Mr. Speaker, I am very proud to rise in the House to support the motion moved by the hon. member for Halifax on Canada's recognition of the need to make an effort to reduce greenhouse gas emissions and manage climate change, which has very far-reaching repercussions.
Today's debate centres on the biggest environmental and economic crisis of all time. In response to this crisis, each of us can act according to his or her own conscience or we can ignore the facts, as the Conservatives are doing. Unfortunately, this government chose the second option. The government has the right to make that choice, but this will affect the entire population, since we will all have to live with the consequences of this irresponsible decision.
The planet's temperature is rising. This is an undeniable reality that is hitting Canada hard. Since 1948, the average annual temperature in Canada has risen by 1.3oC, a rate of warming that is much higher than in most other parts of the world. Heavy precipitation and flooding has increased in most Canadian cities. In Quebec alone, the compensation paid by insurance companies as a result of storms and flooding has increased by 25% since 2001.
The most dramatic effects are being seen in our country's north. The permafrost—a subsurface layer of frozen Arctic soil that affects how sound buildings are—is thawing, glaciers are melting, sea ice is shrinking, and habitat loss is affecting marine mammals and polar bears. As a result of those events, there is less fresh water and the habitats of many species, including caribou, migrating birds and fish, are in decline. Then there is the impact on the health, diet and day-to-day lives of the Inuit and those living in the far north.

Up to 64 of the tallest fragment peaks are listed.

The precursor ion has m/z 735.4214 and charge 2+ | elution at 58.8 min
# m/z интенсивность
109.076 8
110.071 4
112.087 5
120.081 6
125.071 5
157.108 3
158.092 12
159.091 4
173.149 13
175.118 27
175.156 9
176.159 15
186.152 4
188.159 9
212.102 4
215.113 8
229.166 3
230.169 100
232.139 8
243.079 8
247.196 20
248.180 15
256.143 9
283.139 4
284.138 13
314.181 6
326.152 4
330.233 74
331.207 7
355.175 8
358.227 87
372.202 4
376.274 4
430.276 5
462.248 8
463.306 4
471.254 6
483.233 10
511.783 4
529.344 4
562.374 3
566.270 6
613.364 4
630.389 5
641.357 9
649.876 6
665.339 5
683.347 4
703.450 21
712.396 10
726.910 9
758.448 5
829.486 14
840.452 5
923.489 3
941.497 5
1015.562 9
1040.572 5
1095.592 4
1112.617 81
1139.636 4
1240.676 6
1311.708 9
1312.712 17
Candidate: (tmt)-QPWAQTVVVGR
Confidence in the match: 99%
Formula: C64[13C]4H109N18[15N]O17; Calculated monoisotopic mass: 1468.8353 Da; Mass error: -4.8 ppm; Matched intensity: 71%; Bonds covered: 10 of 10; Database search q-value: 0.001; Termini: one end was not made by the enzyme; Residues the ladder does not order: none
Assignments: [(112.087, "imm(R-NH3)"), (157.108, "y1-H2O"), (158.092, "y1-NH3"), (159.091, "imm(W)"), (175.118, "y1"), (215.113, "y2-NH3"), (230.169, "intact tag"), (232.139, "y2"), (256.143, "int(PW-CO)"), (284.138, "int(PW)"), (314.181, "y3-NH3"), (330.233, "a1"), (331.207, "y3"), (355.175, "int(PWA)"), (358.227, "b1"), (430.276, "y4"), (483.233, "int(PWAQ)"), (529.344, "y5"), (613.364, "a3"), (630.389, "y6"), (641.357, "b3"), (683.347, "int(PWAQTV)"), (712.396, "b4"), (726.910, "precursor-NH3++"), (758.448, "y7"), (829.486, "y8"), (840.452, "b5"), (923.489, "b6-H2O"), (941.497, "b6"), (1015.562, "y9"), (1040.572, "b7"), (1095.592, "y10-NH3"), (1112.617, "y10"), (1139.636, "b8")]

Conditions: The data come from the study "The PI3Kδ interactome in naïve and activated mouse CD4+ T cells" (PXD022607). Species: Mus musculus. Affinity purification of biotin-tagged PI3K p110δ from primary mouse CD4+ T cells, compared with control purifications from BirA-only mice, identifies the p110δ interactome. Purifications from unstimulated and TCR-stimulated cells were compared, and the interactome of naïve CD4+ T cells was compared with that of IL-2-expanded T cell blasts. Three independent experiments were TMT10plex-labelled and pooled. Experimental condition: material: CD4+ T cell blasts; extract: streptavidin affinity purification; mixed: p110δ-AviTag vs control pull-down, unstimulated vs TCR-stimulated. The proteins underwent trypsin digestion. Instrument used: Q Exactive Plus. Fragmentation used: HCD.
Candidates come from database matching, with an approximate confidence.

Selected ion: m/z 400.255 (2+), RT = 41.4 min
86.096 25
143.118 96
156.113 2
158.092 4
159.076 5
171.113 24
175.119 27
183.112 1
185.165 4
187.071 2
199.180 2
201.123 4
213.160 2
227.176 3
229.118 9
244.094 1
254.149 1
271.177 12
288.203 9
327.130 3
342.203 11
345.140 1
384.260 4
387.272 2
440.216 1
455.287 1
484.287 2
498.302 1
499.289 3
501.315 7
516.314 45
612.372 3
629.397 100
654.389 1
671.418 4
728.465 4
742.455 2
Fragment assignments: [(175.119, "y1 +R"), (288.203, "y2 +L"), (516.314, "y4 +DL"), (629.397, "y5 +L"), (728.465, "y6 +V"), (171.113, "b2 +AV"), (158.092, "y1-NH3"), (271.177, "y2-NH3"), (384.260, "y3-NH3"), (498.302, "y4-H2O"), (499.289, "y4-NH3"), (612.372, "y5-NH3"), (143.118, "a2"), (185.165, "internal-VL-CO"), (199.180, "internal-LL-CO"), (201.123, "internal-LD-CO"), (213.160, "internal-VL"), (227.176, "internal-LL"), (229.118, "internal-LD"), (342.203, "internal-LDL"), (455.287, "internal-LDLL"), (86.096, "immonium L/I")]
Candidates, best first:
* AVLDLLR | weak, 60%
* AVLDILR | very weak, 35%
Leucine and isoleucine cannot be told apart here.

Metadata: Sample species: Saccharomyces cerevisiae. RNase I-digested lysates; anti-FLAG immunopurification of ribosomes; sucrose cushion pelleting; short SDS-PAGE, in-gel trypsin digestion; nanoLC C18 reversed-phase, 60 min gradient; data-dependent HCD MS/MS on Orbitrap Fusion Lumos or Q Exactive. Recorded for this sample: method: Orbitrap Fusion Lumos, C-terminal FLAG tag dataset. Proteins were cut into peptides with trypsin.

The southern part of our country is also affected. Researchers with the National Round Table on the Environment and the Economy and the Intergovernmental Panel on Climate Change, the IPCC, have noted an increased number of heat waves in every major Canadian city as well as more droughts, particularly in the west, Canada's bread basket. There have also been more forest fires.
Instead of recognizing that reality, the Conservative government prefers to ignore it and pull out of the UN Convention to Combat Desertification. That is shameful. Agriculture is being hit very hard, and weather patterns are more unstable. Long periods of drought are followed by torrential downpours or hail storms.
Last summer, in my riding of Beauharnois—Salaberry, a storm wreaked havoc on farmers' fields, destroying cabbage, carrots, cucumbers, corn and onions. The hail was as big as golf balls. Insurance cannot handle those types of situations. Moreover, the lack of water is affecting productivity, and that will only get worse as time goes on.
Climate change is also leading to a proliferation of parasites, which is reducing yields for our farmers. The number of family farms has declined by 8,000 under the Conservatives, just since 2007.